false confession

What Are False and Coerced Confessions?

Citizens are afforded explicit protections under the US Constitution to prevent them from testifying against themselves when charged with a crime. Unfortunately, instances of false and coerced confessions are on the rise within the criminal justice system.

By some estimates, as many as 25% of the people accused of murder are compelled to falsely confess to a crime. In most cases, it happens because of the prosecutorial pressure to accept a plea deal and other questionable interrogation tactics.

An all-star criminal defense attorney can prove to be invaluable in helping you obtain an acquittal if you have been falsely accused of a crime.

What Do False Confessions Involve?

A false confession is an admission of guilt for a certain crime that was not committed by the person. There are several reasons why people make false confessions:

  • Plea bargain (when they think they won’t receive a fair trial or be able to prove their innocence)
  • Mental illness
  • Developmental disabilities
  • Physical coercion
  • Psychological abuse and mind games by interrogators
  • To put an end to a painful or prolonged interrogation
  • To cover for another

There are three types of false confessions. Compliant false confessions are given when a suspect wants to put an end to a stressful police interrogation. It may also occur when the suspect is led to believe that it would result in lesser punishment or a quicker release from custody. These confessions are known as “compliant” since the police compel the suspect to agree to having committed the crime.

Persuaded false confessions occur when the suspect begins doubting their own memory. In essence, they are temporarily influenced by the police and begin believing that they committed the crime even if they have no recollection or memory of committing the crime.

Voluntary false confessions are usually caused by ideas of grandiosity or some other mental disorder. The suspect hopes to become famous by confessing to the crime. This type of false confession can also be done in an attempt to protect the other person.

What is a Coerced Confession?

Coerced confessions are statements made by an accused due to inappropriate pressure from law enforcement. The fact that the confession is true or false doesn’t matter when it comes to admissibility.

Coercion can be in the form of mental manipulation or physical threats. For instance, the interrogator may tell a suspect that they would be releasing them after a confession. In reality, there are no plans of releasing the suspect regardless of the confession.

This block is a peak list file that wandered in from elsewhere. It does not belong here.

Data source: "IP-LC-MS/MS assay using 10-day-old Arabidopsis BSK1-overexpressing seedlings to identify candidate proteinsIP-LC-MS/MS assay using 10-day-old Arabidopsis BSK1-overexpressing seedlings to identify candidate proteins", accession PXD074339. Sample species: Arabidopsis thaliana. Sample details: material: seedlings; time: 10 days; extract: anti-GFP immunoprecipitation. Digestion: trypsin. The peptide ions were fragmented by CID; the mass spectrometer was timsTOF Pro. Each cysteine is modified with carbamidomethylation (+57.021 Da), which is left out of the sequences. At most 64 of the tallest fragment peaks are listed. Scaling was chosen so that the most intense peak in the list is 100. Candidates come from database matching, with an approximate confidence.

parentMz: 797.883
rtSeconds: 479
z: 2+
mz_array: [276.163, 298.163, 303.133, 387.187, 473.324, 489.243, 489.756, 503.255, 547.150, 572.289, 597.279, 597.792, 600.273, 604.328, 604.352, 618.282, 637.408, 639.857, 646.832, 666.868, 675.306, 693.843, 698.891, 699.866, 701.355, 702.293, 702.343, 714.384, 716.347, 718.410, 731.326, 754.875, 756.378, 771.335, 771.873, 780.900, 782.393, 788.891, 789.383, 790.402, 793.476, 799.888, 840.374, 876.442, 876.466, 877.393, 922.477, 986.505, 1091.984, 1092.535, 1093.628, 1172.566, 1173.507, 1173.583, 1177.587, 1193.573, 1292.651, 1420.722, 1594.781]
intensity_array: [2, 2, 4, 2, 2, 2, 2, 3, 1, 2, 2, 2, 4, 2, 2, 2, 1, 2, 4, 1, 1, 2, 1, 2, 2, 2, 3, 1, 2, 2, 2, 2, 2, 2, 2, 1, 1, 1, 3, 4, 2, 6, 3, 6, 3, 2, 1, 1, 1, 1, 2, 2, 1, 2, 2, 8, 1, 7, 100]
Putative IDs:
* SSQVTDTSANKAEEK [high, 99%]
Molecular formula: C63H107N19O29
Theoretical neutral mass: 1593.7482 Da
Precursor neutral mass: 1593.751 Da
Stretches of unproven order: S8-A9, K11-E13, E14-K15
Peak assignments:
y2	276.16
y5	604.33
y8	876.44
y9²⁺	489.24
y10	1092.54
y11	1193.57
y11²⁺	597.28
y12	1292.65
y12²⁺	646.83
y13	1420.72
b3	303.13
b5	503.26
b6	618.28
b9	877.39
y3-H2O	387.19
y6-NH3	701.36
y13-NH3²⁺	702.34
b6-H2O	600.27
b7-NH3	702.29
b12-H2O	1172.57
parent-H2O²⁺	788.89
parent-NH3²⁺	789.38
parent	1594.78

Coerced confessions can be true, false, or unreliable. In many cases, the accused becomes convinced that they committed the crime after extensive interrogation even when they didn’t. Coerced confessions usually occur because of poorly conducted interrogations or improper techniques.

Interrogation Techniques Leading to False and Coerced Confessions

There are several types of questionable interrogation techniques that can cause a false or coerced confession. These include:

  • Threats of violence
  • Physical coercion
  • Lying about the evidence
  • Appealing to sympathy
  • Making threats or promises about the consequences of remaining silent or confessing
  • Using leading questions
  • Pretending to be an ally
  • Feigning friendship
  • Long interrogations without breaks
  • Interrogating suspects that are under the influence of alcohol or drugs
  • Interrogating sleep-deprived suspects

Coerced Confessions are Inadmissible in Alabama Courts

Coerced confessions are not admissible in courts even when the confession is true since they violate a citizen’s right to not be compelled into testifying against themselves. Coercive tactics are considered as a denial of due process under the law. Due process requires defendants to be treated fairly within the criminal justice process.

It ensures that only reliable evidence gets used in a trial. Coerced and false confessions are usually considered unreliable evidence. You should consult with a criminal defense attorney that can help prevent you from submitting a false or coerced confession. Your attorney can protect your rights when you are being interrogated by the police.

You should never make incriminating statements against yourself and always exercise your Miranda rights. You are allowed to politely refuse to answer any questions the law enforcement official asks until you have spoken with an attorney. In case you have given an involuntary confession, an experienced criminal defense attorney may be able to suppress it or exclude it from evidence.

Federal Protections Against False and Coerced Confessions

Citizens are protected by the Constitution from being forced to say anything incriminating. This includes confessions that are given under duress or are coerced. Confessions need to be given voluntarily to be admissible in court. This right is derived from the Fifth Amendment to the US Constitution, which states that a citizen has a right to not get compelled in a criminal case to become a witness against themselves.

Get Legal Representation from a Formidable Criminal Defense Lawyer

If you have been arrested or have confessed to a crime, the seasoned criminal defense attorneys at the Alsobrook Law Group may be able to get the evidence excluded from the case. Our attorneys have decades of experience in helping clients win an acquittal or prevent a conviction.

To schedule your free consultation, call us at 334-737-3718 or fill out this online contact form